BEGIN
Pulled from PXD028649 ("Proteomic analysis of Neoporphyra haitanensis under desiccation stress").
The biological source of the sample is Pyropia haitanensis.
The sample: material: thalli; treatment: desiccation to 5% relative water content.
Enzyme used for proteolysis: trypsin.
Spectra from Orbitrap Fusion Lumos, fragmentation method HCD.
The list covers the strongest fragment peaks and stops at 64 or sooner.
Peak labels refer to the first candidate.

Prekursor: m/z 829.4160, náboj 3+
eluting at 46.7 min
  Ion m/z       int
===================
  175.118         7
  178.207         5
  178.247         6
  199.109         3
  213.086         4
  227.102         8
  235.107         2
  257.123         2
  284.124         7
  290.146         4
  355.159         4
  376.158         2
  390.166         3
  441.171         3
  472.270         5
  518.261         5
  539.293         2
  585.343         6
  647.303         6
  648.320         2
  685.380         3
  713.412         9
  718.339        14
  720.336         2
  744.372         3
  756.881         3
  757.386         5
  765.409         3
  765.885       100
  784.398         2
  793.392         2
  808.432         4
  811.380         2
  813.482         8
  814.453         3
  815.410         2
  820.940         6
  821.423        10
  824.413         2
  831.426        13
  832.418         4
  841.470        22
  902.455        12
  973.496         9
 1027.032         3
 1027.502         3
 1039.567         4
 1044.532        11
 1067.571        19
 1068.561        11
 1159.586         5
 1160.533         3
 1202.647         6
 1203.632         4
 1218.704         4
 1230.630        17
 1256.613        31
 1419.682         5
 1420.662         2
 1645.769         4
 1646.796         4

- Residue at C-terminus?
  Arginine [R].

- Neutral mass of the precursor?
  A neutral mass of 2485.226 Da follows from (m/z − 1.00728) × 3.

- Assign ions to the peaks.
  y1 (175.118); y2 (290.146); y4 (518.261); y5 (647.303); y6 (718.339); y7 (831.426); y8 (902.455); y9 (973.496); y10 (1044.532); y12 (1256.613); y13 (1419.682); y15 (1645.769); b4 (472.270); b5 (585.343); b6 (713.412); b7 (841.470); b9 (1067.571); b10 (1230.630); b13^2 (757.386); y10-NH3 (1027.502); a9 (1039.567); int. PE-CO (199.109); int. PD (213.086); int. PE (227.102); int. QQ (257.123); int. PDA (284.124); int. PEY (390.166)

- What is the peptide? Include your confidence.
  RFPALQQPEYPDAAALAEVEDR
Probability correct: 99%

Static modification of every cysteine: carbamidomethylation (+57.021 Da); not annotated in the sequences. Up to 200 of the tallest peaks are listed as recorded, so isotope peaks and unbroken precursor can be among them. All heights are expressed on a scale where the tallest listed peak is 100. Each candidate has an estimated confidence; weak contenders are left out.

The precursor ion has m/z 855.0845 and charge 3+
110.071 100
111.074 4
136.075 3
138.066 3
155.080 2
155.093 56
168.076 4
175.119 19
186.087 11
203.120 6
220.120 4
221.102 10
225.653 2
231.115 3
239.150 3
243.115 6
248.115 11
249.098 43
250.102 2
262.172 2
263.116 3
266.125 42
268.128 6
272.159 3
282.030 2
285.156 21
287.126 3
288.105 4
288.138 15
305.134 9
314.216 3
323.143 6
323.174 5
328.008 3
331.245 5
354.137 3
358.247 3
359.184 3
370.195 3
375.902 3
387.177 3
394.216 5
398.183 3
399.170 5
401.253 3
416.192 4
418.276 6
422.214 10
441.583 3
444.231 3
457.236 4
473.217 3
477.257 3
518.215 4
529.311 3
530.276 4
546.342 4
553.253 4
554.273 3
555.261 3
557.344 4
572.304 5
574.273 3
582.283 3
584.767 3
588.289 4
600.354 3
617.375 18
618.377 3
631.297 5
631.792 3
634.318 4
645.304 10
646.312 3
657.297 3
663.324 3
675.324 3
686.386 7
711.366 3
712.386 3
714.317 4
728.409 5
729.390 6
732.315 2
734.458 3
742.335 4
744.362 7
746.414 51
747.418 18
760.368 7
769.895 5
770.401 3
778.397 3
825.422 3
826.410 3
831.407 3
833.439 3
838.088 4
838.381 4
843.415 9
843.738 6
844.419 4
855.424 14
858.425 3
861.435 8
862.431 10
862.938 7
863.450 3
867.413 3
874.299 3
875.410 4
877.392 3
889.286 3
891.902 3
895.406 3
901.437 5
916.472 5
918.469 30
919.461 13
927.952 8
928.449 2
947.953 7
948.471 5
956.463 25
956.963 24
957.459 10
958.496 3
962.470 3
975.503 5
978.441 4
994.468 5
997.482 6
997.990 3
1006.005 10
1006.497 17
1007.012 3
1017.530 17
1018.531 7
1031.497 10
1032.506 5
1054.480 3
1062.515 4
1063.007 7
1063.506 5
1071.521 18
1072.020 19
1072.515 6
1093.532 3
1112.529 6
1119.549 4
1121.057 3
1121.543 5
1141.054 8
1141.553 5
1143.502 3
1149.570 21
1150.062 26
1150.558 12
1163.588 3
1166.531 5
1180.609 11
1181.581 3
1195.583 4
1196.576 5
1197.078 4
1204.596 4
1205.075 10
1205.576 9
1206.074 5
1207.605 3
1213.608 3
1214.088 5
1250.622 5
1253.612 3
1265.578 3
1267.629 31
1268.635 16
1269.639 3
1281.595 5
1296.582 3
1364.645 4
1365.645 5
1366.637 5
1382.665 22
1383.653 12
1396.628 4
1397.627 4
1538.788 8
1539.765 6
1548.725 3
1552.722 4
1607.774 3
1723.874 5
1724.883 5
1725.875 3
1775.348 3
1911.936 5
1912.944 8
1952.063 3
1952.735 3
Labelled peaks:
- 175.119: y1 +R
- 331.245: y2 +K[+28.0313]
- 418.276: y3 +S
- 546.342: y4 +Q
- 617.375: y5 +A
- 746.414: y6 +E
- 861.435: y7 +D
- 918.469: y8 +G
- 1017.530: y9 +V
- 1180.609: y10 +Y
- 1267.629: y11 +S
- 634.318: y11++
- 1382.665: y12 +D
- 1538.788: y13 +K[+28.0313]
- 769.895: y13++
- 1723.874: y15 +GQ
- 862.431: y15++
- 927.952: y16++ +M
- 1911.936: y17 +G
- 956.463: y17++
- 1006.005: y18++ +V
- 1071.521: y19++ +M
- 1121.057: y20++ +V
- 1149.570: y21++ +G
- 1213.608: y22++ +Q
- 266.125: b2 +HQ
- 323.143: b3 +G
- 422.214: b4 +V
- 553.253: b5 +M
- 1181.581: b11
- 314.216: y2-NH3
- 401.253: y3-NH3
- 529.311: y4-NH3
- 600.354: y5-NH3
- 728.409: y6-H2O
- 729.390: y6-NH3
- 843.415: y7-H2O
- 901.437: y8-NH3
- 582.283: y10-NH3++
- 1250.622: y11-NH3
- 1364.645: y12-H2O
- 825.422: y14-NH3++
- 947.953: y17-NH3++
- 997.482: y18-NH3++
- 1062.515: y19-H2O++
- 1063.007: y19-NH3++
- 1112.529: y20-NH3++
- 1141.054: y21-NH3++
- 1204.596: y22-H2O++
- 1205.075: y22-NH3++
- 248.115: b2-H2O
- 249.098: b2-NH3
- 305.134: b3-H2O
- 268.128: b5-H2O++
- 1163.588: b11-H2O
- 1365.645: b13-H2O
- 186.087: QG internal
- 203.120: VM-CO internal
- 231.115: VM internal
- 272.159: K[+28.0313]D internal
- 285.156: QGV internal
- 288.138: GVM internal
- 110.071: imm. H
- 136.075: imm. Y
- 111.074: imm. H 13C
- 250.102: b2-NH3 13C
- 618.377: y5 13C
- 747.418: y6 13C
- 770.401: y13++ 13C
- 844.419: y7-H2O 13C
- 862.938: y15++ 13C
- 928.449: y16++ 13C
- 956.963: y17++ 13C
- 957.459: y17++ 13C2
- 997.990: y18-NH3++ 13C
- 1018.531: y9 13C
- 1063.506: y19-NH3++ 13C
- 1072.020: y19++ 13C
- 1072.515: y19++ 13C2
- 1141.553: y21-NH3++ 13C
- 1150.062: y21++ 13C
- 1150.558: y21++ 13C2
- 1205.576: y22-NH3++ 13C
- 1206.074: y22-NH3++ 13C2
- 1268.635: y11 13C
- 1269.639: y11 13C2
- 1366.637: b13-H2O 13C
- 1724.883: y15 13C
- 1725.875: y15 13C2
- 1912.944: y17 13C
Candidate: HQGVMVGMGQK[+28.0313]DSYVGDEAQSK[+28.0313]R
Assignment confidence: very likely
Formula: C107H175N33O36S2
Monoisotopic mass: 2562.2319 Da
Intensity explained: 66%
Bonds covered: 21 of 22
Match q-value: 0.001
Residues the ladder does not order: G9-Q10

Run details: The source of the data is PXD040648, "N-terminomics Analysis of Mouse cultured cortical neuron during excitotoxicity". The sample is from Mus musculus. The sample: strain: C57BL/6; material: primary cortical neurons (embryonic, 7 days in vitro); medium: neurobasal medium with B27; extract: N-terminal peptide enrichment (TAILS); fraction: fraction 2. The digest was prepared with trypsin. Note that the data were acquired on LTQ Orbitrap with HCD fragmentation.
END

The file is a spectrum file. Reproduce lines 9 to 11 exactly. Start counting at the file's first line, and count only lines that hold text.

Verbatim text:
eluting at 46.7 min
  Ion m/z       int
===================